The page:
Ideas to boost diversity on the Hill have been thrown around, and the numbers are slowly improving. But what if the solution was right in front of everyone, sitting at tiny shared desks in congressional offices?
In the Senate, 26 Republican offices and 21 Democratic ones pay their interns in some form, according to data from Pay Our Interns, a group that advocates more paid internships, and research and analysis by Roll Call.
As it currently is organized, money for interns comes from each office’s budget. But now the cash pool they have to work with just got bigger.
The $1.3 trillion omnibus package that was signed by the president last month included a 9 percent overall increase for senators’ “official personnel and office expense account,” which they can use for staffing, but also for mail, travel and equipment. The number of staffers hired and their duties are up to each senator.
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Pay Our Interns, which collected some of its data by visiting all Senate offices, is now reaching out to those that don’t pay their interns with a road map showing how the additional funds can help make that happen.
“With that extra money, all those excuses to not pay your interns goes out the window. Now that they have several hundreds of thousands of dollars, it’s not that hard to set aside $20K to pay your interns,” said Carlos M. Vera, the group’s founder and executive director and himself a former unpaid House intern.
There is no standard for how much to pay interns. Many offices offer a stipend of varying amounts. But students who receive academic credit for their internship are often not permitted by their schools to also get paid.
For some offices, paying interns depends on the time of year.
According to Pay Our Interns, Nebraska Sen. Deb Fischer, for example, pays fall interns but not summer ones; her fellow Republican Sen. Richard M. Burr of North Carolina pays interns in the spring and fall, but not in the summer; Oklahoma Republican James M. Inhofe and Delaware Democrat Thomas R. Carper pay summer interns but not in the spring or fall.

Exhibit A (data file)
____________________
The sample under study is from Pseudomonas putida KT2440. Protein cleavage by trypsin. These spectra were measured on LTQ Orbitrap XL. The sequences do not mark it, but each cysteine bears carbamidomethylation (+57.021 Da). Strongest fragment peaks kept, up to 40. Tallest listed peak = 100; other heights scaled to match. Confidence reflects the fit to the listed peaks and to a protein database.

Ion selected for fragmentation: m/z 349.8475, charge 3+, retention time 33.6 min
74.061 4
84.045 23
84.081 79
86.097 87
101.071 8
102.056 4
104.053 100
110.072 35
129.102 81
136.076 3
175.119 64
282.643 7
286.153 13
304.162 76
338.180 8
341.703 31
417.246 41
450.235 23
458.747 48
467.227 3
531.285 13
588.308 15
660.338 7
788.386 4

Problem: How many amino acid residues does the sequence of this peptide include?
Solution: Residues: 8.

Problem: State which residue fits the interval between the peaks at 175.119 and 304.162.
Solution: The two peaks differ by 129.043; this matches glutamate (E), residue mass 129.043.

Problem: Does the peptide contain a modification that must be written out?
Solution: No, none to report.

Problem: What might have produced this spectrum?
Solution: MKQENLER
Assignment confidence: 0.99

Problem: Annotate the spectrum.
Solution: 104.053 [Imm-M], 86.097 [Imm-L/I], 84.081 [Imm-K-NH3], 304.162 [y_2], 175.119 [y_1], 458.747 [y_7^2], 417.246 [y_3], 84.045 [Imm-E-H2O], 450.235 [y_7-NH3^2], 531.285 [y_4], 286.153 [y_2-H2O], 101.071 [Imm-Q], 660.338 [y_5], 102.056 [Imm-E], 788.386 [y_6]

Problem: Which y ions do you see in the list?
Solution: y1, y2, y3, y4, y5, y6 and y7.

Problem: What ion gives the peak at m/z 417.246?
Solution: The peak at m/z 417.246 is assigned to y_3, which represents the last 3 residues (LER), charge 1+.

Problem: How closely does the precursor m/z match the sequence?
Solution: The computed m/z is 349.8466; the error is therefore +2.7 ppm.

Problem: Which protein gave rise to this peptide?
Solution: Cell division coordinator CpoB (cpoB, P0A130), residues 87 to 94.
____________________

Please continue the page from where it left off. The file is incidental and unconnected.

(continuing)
Alaska GOP Sen. Lisa Murkowski offers two internship programs, one for college students and one for recent high school graduates, who apply while they are seniors. All receive stipends.
Some senators offer paid internships to constituents. For example, Sen. Bob Casey offers paid internships to Pennsylvania students, while fellow Democratic Sen. Catherine Cortez Masto offers them to students from Nevada.
Millennial whisperers — the group of senators who have strong support among voters in their 20s — aren’t necessarily supporting them in their offices. Democratic Sens. Cory Booker, Kirsten Gillibrand, Amy Klobuchar, Christopher S. Murphy and Tammy Duckworth don’t pay their interns, according to Pay Our Interns’ data. Neither do the offices of Republican Sens. Todd Young and Marco Rubio.
“Politicians love to talk about a living wage and providing opportunities for the future, yet some won’t even give them money to buy coffee,” Vera said.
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Pay Our Interns said its long-term goal is to have every office pay its interns from its own budget.
The group also works with national party committees to get their interns paid. As the midterms approach, both parties are hiring summer interns. The Democratic National Committee started offering stipends in December 2017.
“A limited number of stipends are available. They are granted based on a simple application, which will be sent after an intern has accepted an offer,” the DNC website reads.
The Republican National Committee has been paying its summer interns through its Eisenhower Intern Program.
“This is a structured, full-time paid internship and space is limited,” the RNC website reads. The program runs from May 30 to Aug. 3 this year, and is for undergraduate students.
Among the thousands of students who will be coming to Washington over the summer to work for free, not all will be able to solely rely on their families for financial support.
While most will gain valuable experience from their internships, off the Hill, it’s another story.
“Experience doesn’t pay the bills. Experience is not going to pay for my $1,000-a-month rent in D.C., the public transportation or the professional clothing,” Vera said.
The average rent in April for a one-bedroom apartment in Washington is $2,028, according to listing service RENTCafé, and on Capitol Hill, it’s $2,361. And that’s just for a place to stay. Interns also have to factor in getting to and from work, and the cost of living in the city — often more than their home districts.
Some universities help with the burden, though there have been calls for them to do more. A recent op-ed in UCLA’s student newspaper pushed for the school to boost the financial assistance it offers students interning in D.C.
Or interns get a second job to try and make ends meet. So the next time you’re at Union Pub and your 21-year-old bartender looks a bit tired, it might be because he or she has already had a full day interning on the Hill.